Good morning, the week starts over again and I'm contemplating about what to write. I had a great weekend, enjoyed all of my kids being home and relaxing. Now onto the new week, over the years I have met so many different types of people, dog people and non dog people that I sometimes sit back and think about it all.
I have helped many people choose a breed, find a breeder, choose a shelter or rescue dog or figure out if they really should have a dog at all. Lots of people think they want a dog, some really want a dog even after weighing all the cons but some people figure out that they really don't want a dog. During a "get a dog" consultation I ask alot of questions and I am very frank about my feedback for each individual.
Many prospective canine guardians feel sheepish about answering questions like "do you care about hair all over the house?" or "do you want to spend alot of time training a dog?" These question may seem trivial and shallow to some but there is absolutely no point in getting a dog like a Golden Retriever or Labrador if you cannot tolerate alot of hair. The same goes for activity and training compatibility. Are you a couch potato? Then you are not going to understand or want the type of drive a Border Collie or or Cattledog are going to have.
It is most importance to know yourself and know what you cannot tolerate, can tolerate, learn to tolerate, absolutely love or look for in a canine companion. I remember walking through a shelter once when a volunteer asked me what I was looking for. I told her I was just looking to see if there was a certain breed in the shelter, I was actually looking for a client and for a local rescue that I regularly scoured the shelters for. With my response the woman's kind face turned into a scowl as she blurted out that if I wanted a certain breed I didn't deserve to have a dog. I could have got into it with her right there but instead I decided not to lower myself to her level, smiled and moved away quickly.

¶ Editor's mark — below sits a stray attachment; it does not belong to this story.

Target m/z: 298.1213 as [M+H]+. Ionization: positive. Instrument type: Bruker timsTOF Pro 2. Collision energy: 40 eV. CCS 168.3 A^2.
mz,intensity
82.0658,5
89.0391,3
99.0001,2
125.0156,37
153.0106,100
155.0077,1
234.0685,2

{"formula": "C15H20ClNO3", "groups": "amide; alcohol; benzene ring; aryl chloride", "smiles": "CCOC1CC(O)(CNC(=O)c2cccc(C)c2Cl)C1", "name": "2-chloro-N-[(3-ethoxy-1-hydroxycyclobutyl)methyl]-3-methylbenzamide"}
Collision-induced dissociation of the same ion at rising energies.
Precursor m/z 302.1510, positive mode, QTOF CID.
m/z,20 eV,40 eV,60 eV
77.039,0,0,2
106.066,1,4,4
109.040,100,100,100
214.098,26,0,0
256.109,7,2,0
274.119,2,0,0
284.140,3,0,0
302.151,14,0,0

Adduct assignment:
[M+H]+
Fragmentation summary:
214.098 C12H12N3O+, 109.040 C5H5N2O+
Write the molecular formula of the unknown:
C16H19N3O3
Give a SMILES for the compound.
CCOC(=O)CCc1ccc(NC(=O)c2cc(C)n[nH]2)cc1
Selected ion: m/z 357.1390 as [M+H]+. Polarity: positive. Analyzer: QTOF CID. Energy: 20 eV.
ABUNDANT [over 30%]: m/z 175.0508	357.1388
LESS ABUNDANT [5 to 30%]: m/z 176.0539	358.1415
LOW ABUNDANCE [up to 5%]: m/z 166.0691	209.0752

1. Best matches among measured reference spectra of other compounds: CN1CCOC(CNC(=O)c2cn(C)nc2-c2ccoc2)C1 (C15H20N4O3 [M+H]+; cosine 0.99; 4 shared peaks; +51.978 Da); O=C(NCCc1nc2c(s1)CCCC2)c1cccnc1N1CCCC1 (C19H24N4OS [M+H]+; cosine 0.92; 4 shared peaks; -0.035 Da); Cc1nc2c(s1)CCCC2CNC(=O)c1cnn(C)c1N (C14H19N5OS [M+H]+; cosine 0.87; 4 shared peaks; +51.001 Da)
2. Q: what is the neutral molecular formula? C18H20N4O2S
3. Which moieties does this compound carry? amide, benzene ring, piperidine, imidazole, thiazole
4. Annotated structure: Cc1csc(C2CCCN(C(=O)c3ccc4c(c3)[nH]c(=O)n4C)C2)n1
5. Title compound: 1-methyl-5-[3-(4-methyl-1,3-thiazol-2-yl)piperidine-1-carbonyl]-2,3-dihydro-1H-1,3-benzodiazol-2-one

Yes it would be nice if no one had any objections to living with any type of dog but the fact is that everyone is different. And a large part of the problem with dogs being dumped is that people do not "think" before acting. I put the largest blame on pet stores (more on pet stores later) as they rely on the impulse buyer which is the complete opposite of what should be done before adding a dog to your family. It is a huge responsibility and one that should not be taken lightly.
A dog deserves a family that has committed to raising and living with them for their entire life. They are not an item that should be returned like a garment of clothes you changed your mind about. So if people take the time to figure out what they really want in a dog "before" they get the dog and not after they get the dog there would be much fewer second hand dogs.
So when I ask the questions "do you like drool," "is your family active?" "do you want a pocket pooch?" and the answer is no, I say Good! These people are doing their research first, the way it should be done.